Women, Sport, and Film Course
A four part series that will explore the role of women and sport as seen through documentaries and popular film. Students will view films and discuss women in sports in relation to four topics:
This interdisciplinary and interinstitutional course will be taught at Bryn Mawr by Anne Dalke, English and Gender Studies, David Karen, Sociology, and athletic department members Nicole Smith and Amy Campbell. At Smith, the course will be taught by Chris Shelton, Chair of the Exercise and Sports Studies Department. Students at Bryn Mawr and Smith will view the same films and have the same initial discussion sections each week. To promote a richer and broader discussion, students will participate in on-line discussion groups involving students and faculty from both institutions. Organization of the on-line forums and of web materials is the responsibility of Paul Grobstein, director of the Center for Science in Society at Bryn Mawr College and co-founder of the Serendip website. In addition to their weekly forum writing, students will prepare a three page final paper related to the material of the course which will be be posted together with other course materials as a contribution to continuing discussion of issues related to women and sport.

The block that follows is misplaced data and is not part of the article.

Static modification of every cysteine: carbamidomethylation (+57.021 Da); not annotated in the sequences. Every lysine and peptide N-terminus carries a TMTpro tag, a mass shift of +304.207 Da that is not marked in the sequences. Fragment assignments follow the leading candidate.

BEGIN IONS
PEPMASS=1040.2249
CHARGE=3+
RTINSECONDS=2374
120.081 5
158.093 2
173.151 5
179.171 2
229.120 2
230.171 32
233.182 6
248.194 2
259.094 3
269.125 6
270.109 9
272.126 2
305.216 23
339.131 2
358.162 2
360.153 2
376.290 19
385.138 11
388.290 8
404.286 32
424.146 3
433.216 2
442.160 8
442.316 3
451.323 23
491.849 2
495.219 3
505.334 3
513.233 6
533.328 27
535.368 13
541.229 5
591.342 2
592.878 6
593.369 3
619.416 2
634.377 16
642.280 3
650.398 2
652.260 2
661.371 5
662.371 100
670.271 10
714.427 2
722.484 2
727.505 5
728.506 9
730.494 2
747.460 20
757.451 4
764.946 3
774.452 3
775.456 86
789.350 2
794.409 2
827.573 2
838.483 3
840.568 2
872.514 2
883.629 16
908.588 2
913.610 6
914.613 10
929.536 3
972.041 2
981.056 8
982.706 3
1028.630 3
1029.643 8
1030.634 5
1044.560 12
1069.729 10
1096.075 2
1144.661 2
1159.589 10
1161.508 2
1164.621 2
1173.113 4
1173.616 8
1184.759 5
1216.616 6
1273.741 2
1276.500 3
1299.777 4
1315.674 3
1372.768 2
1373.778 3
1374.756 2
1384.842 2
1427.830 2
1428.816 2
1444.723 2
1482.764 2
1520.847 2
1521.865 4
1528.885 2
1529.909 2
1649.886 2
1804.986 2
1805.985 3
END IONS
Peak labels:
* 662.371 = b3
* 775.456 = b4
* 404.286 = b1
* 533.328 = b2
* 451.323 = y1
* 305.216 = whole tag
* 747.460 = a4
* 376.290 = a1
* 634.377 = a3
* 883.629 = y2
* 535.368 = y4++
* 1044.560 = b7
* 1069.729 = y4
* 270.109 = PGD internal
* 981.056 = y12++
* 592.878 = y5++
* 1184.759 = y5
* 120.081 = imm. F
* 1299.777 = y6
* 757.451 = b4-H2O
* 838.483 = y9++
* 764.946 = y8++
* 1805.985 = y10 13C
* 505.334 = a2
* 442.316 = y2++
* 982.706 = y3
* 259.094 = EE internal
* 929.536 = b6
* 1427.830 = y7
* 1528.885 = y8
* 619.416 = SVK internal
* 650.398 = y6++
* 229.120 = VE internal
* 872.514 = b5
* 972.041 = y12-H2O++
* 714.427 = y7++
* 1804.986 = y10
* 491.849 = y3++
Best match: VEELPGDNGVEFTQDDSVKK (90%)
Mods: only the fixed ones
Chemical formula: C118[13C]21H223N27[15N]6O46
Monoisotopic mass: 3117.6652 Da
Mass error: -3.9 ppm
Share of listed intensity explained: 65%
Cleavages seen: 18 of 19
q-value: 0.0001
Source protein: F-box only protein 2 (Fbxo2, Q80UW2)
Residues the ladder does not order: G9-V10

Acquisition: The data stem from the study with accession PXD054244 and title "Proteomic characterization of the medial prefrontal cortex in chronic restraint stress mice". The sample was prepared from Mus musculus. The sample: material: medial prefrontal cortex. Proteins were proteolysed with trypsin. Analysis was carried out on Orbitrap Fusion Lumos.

Bryn Mawr and Smith have a long and storied history of supporting sport and physical education. Constance Applebee, Bryn Mawr's first director of physical education was responsible for bringing field hockey to the United States and oversaw its rise in the early 1900's as a rigorous outdoor team sport for women. At Smith, Senda Berenson was responsible in 1892 for integrating the sport of basketball into the general physical education curriculum. It was the first school in the country to offer basketball as a sport for women. Both schools have a strong commitment to physical activity as mandated by Smith College's charter and Bryn Mawr's physical education requirement. The joint effort to discuss the issues that affect women's sport, more than a century after Constance Applebee and Senda Berenson first developed the physical education and sport programs, reflects an understanding that sport and the culture of sport are pervasive features of contemporary society. They mirror and refract, in ways both positive and not, society's image of women. Understanding the culture of sport and how women are portrayed through film and documentaries is important to the broader understanding of the role women play in today's society.
At Bryn Mawr, the course will meet on successive Wednesdays in February from 7:30 to 10 pm in Thomas Room 110.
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